In 2020, the U’s inaugural Chief Safety Officer Marlon Lynch restructured public safety functions at the university—adding new leadership throughout the organization and elevating and growing existing divisions. Instead of all units reporting through the chief of police, all divisions are now separate and report directly to the chief safety officer. These include U Health Security, Campus Security, Emergency Services, University Police and a newly created division called Community Services.

In addition to the five operational divisions, Lynch created a new, centralized administrative Office of the Chief Safety Officer, which is responsible for the department’s strategic initiatives, strategic communication and marketing, relationships with external public safety agencies, public safety committee management, community engagement and security and law enforcement technologies.

Highlights from the 2020 report

  • U safety launched a new five-year strategic plan, designed to guide safety efforts into the future and provide a foundation for the growing and evolving department.
  • U Police created a new position focused on community engagement to involve students and campus partners in safety-related events and educational projects.
  • Community Services supported 100+ victims, offering services in both English and Spanish.
  • In a partnership with the Hinckley Institute of Politics at the U, Emergency Management leveraged the Hope Corps internship program, incorporating students into the planning section of the Incident Management Team.
  • Campus Security performed 1,236 courtesy escorts on campus.
  • U Health Security trained 700+ clinical and non-clinical staff.

University of Utah breaks ground on new public safety building

Construction on the University of Utah’s new public safety building began in late February and remains on schedule to be completed at the end of the year.

The new one-story building will be located on 500 South, east of Guardsman Way. The structure has been designed to be all-electric to align with University campus-wide sustainability goals, and it will include an emergency generator and back-up systems to maintain emergency communication functions, data connectivity and building functionality to primary systems if an outage occurs.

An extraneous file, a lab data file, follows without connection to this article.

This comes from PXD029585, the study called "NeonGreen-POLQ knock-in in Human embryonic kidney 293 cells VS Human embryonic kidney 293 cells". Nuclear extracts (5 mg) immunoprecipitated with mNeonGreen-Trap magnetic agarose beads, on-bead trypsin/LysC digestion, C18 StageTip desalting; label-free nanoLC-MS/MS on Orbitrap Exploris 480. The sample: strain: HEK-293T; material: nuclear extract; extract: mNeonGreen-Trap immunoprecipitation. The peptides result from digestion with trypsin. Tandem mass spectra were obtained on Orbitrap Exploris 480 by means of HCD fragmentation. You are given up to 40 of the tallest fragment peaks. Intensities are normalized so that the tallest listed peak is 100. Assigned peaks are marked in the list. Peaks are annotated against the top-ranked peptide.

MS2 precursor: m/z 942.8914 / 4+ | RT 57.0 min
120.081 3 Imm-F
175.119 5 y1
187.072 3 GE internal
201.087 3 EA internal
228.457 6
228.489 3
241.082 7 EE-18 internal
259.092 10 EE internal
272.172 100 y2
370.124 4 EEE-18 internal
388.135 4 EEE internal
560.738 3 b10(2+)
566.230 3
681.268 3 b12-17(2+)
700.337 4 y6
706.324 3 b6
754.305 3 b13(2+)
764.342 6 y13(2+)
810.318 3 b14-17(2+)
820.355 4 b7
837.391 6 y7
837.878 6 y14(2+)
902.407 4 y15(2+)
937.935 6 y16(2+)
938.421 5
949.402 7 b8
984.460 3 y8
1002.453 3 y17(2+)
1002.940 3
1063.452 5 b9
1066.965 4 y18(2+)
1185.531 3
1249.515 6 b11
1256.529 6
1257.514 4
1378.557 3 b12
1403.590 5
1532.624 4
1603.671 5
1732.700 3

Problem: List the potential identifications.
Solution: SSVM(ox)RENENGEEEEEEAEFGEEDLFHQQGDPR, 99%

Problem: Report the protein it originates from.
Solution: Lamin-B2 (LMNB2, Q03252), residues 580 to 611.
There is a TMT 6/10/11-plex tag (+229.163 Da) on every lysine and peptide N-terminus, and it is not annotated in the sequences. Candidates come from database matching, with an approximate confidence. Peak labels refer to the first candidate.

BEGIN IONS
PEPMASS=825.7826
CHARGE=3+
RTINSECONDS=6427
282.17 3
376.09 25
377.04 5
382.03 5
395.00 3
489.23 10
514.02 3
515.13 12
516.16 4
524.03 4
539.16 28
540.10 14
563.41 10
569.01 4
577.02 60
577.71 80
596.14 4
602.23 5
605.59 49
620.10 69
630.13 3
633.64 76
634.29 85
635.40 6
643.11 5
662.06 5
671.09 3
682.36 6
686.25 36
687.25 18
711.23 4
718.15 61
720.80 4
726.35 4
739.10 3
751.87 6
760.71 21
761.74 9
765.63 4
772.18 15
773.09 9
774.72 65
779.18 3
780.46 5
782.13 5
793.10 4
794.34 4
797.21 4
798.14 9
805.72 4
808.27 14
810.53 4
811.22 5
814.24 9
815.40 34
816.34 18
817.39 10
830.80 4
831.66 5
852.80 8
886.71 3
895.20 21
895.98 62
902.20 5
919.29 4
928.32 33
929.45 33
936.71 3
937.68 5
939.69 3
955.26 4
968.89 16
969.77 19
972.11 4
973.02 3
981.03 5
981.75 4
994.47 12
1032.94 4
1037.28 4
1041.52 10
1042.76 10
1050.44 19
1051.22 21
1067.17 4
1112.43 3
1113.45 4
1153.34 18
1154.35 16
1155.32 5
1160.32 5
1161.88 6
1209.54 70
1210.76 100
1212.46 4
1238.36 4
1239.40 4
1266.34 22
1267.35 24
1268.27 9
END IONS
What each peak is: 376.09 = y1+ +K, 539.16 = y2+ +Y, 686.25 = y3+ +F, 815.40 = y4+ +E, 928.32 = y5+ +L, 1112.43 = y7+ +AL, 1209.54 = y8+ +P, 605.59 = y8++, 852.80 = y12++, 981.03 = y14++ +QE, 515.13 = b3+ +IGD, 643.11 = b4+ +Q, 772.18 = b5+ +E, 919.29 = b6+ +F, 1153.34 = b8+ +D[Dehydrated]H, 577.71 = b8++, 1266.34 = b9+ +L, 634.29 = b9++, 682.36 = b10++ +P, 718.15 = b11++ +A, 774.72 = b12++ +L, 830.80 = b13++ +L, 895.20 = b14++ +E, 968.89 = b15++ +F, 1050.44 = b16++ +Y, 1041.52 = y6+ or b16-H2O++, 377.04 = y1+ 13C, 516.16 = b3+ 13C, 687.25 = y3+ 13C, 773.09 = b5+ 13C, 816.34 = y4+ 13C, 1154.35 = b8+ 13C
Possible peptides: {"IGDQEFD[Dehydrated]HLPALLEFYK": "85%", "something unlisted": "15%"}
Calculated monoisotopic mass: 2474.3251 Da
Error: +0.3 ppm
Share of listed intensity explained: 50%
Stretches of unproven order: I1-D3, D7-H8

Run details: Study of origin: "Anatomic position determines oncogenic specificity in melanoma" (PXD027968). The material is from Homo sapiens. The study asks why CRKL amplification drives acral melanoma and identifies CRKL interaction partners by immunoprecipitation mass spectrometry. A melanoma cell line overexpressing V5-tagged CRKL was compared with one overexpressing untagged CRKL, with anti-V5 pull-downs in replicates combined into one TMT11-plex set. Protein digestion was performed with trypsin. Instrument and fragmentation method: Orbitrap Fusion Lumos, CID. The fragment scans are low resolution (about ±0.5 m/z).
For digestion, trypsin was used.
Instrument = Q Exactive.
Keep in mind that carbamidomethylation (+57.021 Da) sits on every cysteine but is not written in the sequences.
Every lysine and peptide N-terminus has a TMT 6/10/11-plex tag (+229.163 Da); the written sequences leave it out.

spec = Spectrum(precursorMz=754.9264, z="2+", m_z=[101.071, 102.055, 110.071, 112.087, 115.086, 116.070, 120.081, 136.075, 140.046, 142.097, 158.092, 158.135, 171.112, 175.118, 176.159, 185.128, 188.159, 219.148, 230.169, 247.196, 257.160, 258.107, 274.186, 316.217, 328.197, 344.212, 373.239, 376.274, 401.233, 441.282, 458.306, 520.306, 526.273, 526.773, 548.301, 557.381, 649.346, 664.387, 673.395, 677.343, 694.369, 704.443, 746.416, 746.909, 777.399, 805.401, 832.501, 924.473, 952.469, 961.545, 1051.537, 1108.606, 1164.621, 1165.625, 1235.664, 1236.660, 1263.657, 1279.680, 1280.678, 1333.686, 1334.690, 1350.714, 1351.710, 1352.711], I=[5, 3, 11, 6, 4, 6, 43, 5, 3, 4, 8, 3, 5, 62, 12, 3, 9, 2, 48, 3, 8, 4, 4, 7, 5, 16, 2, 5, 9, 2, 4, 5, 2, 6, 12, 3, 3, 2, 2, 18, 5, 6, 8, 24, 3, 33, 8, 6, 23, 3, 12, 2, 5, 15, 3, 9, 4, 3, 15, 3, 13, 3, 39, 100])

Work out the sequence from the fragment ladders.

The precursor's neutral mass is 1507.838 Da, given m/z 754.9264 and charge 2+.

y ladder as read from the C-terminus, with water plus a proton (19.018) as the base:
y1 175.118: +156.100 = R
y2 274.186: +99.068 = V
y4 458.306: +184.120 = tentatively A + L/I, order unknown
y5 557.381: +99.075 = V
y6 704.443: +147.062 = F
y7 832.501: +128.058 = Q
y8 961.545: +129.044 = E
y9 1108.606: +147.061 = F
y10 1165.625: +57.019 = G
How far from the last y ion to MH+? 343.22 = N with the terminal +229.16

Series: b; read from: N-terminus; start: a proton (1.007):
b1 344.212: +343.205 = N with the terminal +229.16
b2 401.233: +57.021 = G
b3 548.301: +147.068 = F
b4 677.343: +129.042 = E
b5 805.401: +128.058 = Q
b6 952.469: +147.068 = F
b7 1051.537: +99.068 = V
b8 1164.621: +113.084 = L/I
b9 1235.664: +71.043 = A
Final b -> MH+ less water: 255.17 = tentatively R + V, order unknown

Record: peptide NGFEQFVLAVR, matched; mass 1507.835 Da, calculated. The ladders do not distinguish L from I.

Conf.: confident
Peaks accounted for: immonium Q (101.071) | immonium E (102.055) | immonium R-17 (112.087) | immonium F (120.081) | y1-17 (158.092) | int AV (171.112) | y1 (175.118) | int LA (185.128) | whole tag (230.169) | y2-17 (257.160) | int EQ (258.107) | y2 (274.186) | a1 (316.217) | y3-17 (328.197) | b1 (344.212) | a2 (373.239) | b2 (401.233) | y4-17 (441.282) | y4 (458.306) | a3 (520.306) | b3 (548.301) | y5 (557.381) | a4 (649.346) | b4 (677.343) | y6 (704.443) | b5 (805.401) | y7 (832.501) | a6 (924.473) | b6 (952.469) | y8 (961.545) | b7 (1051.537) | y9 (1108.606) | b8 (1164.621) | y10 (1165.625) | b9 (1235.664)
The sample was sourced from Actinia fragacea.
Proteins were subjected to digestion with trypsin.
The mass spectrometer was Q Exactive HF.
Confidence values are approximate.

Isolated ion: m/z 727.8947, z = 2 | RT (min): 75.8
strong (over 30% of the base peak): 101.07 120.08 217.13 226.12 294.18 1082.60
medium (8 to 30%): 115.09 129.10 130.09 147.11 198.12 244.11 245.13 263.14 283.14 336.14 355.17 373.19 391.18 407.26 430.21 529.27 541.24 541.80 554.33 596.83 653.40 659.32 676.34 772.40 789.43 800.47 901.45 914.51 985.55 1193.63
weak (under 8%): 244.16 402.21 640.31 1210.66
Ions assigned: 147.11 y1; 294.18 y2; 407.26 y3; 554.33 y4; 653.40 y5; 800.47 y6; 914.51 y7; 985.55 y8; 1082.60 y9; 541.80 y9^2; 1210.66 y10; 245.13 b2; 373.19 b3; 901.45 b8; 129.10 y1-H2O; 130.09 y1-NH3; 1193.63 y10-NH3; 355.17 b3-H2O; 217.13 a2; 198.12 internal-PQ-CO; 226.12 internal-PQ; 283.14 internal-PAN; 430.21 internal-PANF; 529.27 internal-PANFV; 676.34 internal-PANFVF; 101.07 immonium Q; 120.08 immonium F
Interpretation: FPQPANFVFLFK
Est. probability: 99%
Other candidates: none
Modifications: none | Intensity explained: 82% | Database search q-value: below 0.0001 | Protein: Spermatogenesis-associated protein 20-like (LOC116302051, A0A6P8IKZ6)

“This new space will allow us to better serve the University of Utah community by offering community gathering space, private areas to support victims, workstations for student interns, and state-of-the-art technology to support the future of public safety,” said incoming Interim Chief Safety Officer Keith Squires. “We look forward to serving the community and working with them in this new space.”

The 24,000-square-foot building will be accompanied by a 2,500-square-foot ancillary/storage structure, as well as a secured parking area for public safety vehicles. The building will house the university's public safety functions in an environment designed specifically to support these functions. The Emergency Communications Center will have a state-of-the-art space to support emergency response and safety monitoring and a multi-purpose room will be used for trainings, meetings, and community functions and will provide flexible workspace during crisis events.

A designated suite within the building will serve victims and other parties in need of assistance, private interview rooms will be available, and a property and evidence room are designed to maintain the integrity of those processes.

This building is part of the University of Utah’s efforts to achieve accreditation through the Commission on Accreditation for Law Enforcement Agencies. A 2018 independent review also identified a new or renovated public safety facility as one of 30 recommendations to improve campus safety. In early 2020, the Utah System of Higher Education Board of Regents approved plans for the new public safety building to replace the existing public safety facility, which was originally built in 1948. Currently, University Safety is housed in two buildings, both initially designed as military barracks.

Construction Impacts

  • A minor campus shuttle re-route through the Guardsman parking lot is expected during construction. Campus shuttles will still service the lot per posted schedules.
  • A sidewalk closure will occur along the south side of 500 S. during certain times of the construction. A new public entrance/exit driveway connecting to 500 S. into the Guardsman parking lot will be relocated further west.

Two coyotes spotted on campus this evening

Two coyotes spotted on campus this evening

[Saturday, March 6, 2021 | 9:15 pm]

Two coyotes were spotted on campus the evening of March 6, 2021, in active pursuit of a deer. University police officers responded to the area and confirmed the sighting. The animals were last seen leaving Officers Circle, heading toward Red Butte Canyon just after 8 p.m.

Those on campus or visiting the Red Butte Canyon area should be cautious and aware of their surroundings, especially if accompanied by pets.

More information about coyotes and safety tips are available through Wild Aware Utah at Wild Aware Utah recommends that individuals alert the Utah Division of Wildlife Resources office or call 911 if they have an encounter with an aggressive animal.

The following safety tips for hikers are relevant any time of year.

  • Be aware of your surroundings and avoid distractions. Try to avoid isolated or dark areas. Hike in groups whenever you can—there is safety in numbers.
  • Pay attention to the trail and where you step.
  • Do not venture off designated trails.
  • Use GPS or physical maps to help you know where you’re going and how to leave.